(Corrects JULY 11 story to clarify Solveig Gas, Infragas owned
by different pension funds)
* Norway to cut gas transportation tariffs by 90 pct
* Three companies say they intend to claim for losses
OSLO, July 11 Several partners in Norway's
offshore gas pipeline system Gassled intend to sue the Norwegian
state over losses due to cuts in gas transportation tariffs,
they said on Thursday.
Companies, representing several international investment
funds, such as the Abu Dhabi Investment Authority, Canadian
pension funds and German insurer Allianz, have spent
$5.1 billion in recent years acquiring stakes in Norwegian
pipelines, then considered a safe and steady investment bet.
The government said at the end of June it would stick to an
earlier announced plan to lower the tariffs by 90 percent for
new gas contracts, a move it said was intended to encourage
higher production in mature fields and exploration in the
frontier areas of the Arctic.
Though the government decided that lower tariffs will apply
from 2016 instead of this year as previously planned, investors
insist the decision to cut them lacks legal basis and should be
declared invalid. The government says it acted legally.
Njord Gas Infrastructure AS, Solveig Gas AS and
Silex Gas AS said they all notified Norway's oil and energy
ministry on Thursday about their intention to bring legal action
against the Nordic state to claim compensation for the losses.
"Notice contemplates that the company would claim
compensatory damages for the loss the company suffers as a
result of the decision," Njord Gas, which holds 8 percent of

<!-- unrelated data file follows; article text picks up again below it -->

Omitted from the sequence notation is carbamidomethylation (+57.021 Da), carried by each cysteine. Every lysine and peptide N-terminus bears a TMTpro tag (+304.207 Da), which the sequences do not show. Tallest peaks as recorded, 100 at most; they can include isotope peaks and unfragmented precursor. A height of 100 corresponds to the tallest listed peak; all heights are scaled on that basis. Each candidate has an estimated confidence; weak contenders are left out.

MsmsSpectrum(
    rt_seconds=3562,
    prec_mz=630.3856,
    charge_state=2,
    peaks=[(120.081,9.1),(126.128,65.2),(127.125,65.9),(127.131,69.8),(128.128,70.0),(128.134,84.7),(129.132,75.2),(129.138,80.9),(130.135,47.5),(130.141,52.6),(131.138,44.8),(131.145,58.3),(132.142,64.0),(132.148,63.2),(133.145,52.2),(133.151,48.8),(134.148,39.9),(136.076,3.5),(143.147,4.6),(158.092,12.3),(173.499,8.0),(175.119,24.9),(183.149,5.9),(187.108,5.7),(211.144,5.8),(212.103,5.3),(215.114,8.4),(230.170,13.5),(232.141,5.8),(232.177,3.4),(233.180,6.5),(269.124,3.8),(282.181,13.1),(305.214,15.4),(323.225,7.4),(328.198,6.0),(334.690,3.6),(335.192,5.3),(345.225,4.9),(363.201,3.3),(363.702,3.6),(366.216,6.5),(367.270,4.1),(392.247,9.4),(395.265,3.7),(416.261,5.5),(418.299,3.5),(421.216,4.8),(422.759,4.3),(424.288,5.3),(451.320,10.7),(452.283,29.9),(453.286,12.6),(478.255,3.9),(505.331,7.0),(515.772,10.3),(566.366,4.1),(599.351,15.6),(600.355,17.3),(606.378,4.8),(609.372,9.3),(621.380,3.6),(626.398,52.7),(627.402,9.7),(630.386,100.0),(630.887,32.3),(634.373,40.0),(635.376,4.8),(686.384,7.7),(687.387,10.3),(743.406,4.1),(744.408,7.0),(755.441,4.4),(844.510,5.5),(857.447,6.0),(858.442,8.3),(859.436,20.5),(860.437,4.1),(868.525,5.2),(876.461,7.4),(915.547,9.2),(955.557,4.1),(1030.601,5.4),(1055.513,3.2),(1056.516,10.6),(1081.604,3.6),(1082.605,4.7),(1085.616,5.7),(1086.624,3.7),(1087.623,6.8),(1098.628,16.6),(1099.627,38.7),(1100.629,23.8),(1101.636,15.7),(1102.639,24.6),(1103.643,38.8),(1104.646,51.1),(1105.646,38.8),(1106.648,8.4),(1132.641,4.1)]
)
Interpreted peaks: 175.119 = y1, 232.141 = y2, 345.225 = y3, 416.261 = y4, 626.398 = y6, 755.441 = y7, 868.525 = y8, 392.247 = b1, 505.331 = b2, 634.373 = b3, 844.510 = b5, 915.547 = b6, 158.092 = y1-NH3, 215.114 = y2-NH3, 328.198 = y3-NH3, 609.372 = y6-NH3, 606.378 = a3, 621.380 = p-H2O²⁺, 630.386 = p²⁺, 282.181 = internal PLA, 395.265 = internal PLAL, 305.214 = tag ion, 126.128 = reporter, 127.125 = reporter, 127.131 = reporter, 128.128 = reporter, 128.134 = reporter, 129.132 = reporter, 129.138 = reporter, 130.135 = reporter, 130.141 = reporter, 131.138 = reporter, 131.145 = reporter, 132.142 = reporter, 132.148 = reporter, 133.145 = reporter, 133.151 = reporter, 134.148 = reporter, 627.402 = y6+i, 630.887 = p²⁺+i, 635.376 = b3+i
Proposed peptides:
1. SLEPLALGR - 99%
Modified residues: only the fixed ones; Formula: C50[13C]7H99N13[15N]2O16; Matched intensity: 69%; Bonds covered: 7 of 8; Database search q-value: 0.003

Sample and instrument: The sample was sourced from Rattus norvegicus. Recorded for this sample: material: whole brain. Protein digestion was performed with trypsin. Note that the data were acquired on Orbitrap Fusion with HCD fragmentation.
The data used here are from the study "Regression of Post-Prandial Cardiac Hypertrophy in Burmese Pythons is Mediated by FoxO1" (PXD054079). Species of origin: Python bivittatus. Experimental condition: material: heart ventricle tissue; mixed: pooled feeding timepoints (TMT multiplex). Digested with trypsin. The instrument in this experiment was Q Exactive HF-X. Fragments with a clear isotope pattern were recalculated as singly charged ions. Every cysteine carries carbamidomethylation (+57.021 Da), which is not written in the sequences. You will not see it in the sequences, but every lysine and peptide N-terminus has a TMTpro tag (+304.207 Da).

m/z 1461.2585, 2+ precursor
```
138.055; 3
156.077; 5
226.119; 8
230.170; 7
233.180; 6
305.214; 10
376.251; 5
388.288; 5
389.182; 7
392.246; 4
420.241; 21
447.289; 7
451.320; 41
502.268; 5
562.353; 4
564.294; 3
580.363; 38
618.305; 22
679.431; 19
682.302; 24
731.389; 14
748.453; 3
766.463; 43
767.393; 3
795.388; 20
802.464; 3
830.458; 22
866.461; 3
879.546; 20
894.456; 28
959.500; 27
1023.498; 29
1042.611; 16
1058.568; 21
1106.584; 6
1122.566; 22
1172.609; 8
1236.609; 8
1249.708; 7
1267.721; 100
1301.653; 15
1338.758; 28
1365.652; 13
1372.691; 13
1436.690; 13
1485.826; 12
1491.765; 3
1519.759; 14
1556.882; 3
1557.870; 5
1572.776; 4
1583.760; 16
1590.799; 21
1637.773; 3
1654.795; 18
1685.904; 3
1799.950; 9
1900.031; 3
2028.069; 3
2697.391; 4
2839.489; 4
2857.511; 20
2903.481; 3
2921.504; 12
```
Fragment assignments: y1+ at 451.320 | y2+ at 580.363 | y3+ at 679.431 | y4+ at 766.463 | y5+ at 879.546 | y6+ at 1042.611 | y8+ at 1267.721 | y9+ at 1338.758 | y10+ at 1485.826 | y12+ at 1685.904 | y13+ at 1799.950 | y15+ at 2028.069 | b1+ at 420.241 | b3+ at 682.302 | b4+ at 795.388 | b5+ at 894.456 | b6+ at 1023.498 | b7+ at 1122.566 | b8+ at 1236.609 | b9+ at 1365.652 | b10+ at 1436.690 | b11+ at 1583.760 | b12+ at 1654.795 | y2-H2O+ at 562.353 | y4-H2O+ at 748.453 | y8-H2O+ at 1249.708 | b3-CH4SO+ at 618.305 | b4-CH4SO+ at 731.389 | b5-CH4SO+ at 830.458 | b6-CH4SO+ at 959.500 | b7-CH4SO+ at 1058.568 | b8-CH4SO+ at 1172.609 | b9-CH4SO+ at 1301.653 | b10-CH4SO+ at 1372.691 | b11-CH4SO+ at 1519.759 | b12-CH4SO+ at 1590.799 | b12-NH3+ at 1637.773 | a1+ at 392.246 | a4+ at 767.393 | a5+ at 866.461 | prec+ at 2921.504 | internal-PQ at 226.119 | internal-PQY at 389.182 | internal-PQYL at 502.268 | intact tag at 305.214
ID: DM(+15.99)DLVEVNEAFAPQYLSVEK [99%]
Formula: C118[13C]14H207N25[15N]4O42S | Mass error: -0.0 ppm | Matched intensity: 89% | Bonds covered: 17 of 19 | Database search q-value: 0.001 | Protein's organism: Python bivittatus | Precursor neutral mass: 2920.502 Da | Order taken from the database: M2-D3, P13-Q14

Gassled, said in a statement to the Oslo Stock Exchange.
Trygve Pedersen, head of Solveig Gas Norway, owned by the
Canada Pension Plan Investment Board, the Abu Dhabi Investment
Authority and Allianz, said the notification was "the initial
step in the legal proceedings."
"We are basically notifying that their (ministry's) decision
lacks legal foundation, and that we will claim financial
losses," he added.
Kurt Georgsen, Chief Executive Officer of Silex Gas, a
subsidiary of Allianz Capital Partners, said litigation could be
avoided if the ministry changes its position.
The three companies together hold almost 39 percent of
Gassled venture. Norway's state-owned Petoro is the major
stakeholder with 45.8 percent.
Norway's oil and energy ministry confirmed receiving letters
from the three companies.
"We are taking them into the consideration," a spokeswoman
said, declining to comment further.
Infragas Norge AS, wholly owned by another Canadian pension
fund, the Public Sector Pension Investment Board, which has also
protested against the government's proposal, said it was still
assessing the situation.
Norway exports gas via an 8,000-kilometre-long network to
receiving terminals in Britain, France, Belgium and Germany.
Last year, Norway overtook Russia to become the European
Union's biggest gas supplier, delivering 106 billion cubic
metres of gas.
(Reporting by Nerijus Adomaitis; Editing by David Evans)